In this video, Matt walks you through his chord-melody arrangement of “Singin’ In The Rain,” with some cool variations.
In this six-lesson course, Matt explores some of his favorite songs from a variety of sources: jazz, folk, country, and 1960s pop music. He shows you how focusing on these great songs can help you learn to improvise through chord changes, master the fingerboard, expand your knowledge of music theory, and more. This workshop series is designed for intermediate-to-advanced guitarists.
Matt has this to say about his workshop:
While I’ve gotten to play alongside many virtuosos that I admire, the repertoire and path of the virtuoso was never what I was focussed on—it’s not what spurred my development as a guitarist. The one thing that’s kept me coming back, kept me curious, motivated, and moving forward in my guitar playing is the song: the melodies, harmonies, and yes, even lyrics, to the countless songs that have taken possession of me since childhood. A song might do this only utilizing the mountain-stream melody of a nursery rhyme, or it might employ the rigorous architecture of a Harold Arlen blues opus. It doesn’t matter; once I’m inside a song (or vice versa?) the musical, lyrical, and emotional center of the song is where I turn to find meaning, and its shape is where I hang my improvisations. The mystery of a song’s special magic provokes my tinkering, and this impacts my guitar playing, prompting discoveries that help my soloing and my accompaniment. This is true whether I’m playing jazz, folk, rock or country, whether I’m using a pick or playing fingerstyle. There are many things my relationship with the song—as opposed to ”the lick” or “the scale” or “the chord”—helped me with.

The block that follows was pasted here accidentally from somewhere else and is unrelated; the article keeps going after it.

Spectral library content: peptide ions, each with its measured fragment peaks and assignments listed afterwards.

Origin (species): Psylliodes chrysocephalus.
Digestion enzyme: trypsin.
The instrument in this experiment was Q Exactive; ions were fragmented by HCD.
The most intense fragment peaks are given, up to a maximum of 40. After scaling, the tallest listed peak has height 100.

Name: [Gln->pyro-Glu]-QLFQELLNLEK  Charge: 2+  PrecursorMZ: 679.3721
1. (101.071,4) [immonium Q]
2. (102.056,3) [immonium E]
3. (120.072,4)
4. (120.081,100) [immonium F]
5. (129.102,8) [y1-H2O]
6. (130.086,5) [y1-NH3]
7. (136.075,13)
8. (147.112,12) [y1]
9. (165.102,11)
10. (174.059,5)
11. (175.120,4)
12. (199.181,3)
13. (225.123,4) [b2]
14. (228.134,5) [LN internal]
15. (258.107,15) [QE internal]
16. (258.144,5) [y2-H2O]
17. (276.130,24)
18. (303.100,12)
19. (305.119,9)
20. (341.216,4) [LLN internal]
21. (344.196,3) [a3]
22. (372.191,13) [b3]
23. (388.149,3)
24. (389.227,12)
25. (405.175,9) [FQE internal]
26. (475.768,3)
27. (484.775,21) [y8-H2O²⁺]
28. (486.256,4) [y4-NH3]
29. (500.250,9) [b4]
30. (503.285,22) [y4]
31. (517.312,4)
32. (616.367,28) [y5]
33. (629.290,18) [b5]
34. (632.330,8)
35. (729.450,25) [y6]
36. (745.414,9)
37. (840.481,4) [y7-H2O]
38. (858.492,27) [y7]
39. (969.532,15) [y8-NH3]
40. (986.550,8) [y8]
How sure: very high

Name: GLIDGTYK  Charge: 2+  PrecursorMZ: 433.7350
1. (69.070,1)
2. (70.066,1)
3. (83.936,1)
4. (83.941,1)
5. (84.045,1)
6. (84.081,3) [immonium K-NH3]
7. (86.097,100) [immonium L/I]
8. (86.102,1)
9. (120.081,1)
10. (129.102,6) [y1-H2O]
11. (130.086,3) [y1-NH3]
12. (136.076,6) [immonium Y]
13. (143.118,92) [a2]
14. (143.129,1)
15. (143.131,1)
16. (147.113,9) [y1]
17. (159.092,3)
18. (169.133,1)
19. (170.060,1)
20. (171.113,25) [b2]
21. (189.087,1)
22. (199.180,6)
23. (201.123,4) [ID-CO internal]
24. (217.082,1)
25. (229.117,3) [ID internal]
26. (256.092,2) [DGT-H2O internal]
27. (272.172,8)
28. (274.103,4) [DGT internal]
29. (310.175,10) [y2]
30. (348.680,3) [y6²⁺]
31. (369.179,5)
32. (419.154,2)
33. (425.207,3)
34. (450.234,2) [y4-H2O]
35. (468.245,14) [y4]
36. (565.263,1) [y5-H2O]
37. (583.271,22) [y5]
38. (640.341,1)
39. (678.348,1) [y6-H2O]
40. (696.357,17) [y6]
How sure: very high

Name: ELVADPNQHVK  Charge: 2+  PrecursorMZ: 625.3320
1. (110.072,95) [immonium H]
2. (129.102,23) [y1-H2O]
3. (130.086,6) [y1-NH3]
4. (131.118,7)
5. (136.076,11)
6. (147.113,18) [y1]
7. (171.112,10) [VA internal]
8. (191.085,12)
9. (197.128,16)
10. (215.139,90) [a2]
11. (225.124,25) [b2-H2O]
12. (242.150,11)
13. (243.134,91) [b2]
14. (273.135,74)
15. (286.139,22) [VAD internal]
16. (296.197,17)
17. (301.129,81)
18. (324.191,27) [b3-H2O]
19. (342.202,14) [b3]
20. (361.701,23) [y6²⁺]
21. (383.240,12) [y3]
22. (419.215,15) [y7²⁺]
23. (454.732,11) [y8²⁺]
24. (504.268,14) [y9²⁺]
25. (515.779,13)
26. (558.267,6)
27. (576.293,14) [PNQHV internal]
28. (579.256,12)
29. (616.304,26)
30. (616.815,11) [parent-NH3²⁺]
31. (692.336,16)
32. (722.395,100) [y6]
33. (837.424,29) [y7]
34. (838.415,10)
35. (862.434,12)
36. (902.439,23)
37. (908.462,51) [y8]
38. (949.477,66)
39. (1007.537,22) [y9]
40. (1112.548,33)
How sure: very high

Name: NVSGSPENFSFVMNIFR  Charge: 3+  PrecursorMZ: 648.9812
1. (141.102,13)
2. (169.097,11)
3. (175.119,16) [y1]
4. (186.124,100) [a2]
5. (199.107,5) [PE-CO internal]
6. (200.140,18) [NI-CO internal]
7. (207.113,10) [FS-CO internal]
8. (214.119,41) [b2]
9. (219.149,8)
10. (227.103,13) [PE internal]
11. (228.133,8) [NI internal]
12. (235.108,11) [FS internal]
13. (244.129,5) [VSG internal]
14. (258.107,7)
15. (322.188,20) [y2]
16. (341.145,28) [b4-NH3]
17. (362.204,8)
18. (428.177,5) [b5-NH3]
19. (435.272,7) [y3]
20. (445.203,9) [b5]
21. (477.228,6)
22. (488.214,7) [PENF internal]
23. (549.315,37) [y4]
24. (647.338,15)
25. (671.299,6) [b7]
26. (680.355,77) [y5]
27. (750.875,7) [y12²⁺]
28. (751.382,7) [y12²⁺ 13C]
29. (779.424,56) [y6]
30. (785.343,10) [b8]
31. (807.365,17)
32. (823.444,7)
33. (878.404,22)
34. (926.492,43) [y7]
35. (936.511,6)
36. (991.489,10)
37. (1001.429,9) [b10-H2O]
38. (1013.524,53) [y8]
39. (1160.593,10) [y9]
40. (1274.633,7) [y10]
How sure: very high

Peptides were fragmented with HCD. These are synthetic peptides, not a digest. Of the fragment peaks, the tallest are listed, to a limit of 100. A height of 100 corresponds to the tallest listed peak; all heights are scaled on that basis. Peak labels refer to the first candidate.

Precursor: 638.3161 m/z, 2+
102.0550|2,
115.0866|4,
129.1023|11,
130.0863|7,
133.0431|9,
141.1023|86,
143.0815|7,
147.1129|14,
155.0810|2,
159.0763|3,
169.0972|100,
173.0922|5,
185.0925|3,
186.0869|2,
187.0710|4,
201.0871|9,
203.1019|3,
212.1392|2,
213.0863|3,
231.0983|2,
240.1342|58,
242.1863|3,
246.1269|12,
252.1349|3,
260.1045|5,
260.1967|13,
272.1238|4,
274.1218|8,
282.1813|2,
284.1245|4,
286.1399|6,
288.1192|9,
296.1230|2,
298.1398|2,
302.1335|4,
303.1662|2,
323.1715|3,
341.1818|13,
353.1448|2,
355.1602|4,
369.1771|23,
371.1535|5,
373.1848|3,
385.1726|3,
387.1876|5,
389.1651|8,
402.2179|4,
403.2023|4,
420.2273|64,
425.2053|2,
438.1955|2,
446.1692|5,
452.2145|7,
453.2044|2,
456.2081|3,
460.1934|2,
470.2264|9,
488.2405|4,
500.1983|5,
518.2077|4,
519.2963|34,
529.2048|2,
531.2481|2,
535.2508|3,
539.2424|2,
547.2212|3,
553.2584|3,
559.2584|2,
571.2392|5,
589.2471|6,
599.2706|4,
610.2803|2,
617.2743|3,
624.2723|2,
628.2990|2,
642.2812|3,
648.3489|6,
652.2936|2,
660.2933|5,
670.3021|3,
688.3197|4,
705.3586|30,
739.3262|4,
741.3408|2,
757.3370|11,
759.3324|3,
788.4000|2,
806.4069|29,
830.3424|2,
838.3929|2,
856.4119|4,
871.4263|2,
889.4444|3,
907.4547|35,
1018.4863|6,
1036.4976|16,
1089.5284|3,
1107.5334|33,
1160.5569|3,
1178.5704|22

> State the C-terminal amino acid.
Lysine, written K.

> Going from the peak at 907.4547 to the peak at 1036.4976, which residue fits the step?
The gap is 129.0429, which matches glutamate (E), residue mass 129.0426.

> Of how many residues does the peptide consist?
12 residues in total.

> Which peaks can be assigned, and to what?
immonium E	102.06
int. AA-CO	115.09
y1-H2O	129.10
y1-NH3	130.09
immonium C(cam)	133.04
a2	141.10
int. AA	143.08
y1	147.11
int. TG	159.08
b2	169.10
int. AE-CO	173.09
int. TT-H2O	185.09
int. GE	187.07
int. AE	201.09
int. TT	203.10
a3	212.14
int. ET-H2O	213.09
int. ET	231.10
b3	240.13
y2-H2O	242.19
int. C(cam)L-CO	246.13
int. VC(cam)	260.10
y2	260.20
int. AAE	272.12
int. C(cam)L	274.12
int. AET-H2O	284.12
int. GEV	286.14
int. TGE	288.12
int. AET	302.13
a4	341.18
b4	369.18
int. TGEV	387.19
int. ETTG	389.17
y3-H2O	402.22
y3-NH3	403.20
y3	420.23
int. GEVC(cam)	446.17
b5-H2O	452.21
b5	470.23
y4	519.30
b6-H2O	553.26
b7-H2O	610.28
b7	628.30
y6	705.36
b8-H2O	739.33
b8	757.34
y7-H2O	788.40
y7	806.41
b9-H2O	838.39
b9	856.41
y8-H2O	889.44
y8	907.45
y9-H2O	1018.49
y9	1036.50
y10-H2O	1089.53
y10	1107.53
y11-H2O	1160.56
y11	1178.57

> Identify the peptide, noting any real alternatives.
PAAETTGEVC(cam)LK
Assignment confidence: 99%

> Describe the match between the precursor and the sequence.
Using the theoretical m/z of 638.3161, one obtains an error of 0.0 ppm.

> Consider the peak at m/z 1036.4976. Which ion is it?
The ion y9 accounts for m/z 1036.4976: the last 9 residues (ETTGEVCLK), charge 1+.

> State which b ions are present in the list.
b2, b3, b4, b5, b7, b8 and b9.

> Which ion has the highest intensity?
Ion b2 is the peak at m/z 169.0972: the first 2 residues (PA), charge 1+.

Have you been hoping to find the secrets to “improvising through chord changes”? Many of the answers are right there in the melodies of hundreds of songs you can probably already sing. Do you want to understand “theory” so that it's more than theoretical? Theory becomes settled truth when you delve into the popular songs of the first half of the 20th century, so learning more and of these songs can be a productive way to internalize theory’s teachings. Do you want to better understand (“unlock”) the fretboard? Learning how to accompany a sung folk song is a well-trod gateway for the beginner guitarist, but guitarists of every level will quickly find themselves in fretboard territory they’d never thought to visit once they push themselves to become more accomplished accompanists of popular melodies. Do you find yourself stuck, lost, or searching for ideas when taking a solo? Reaching back to the conversational lyricism found in plain-spoken blues and folk songs can help keep you anchored to the shore. Ultimately there is such a wide range of instrumental technique, and so much musical understanding—not to mention cultural and creative perspective—that my musical voice wouldn’t benefit from, if not for my loving and constant chasing down of songs!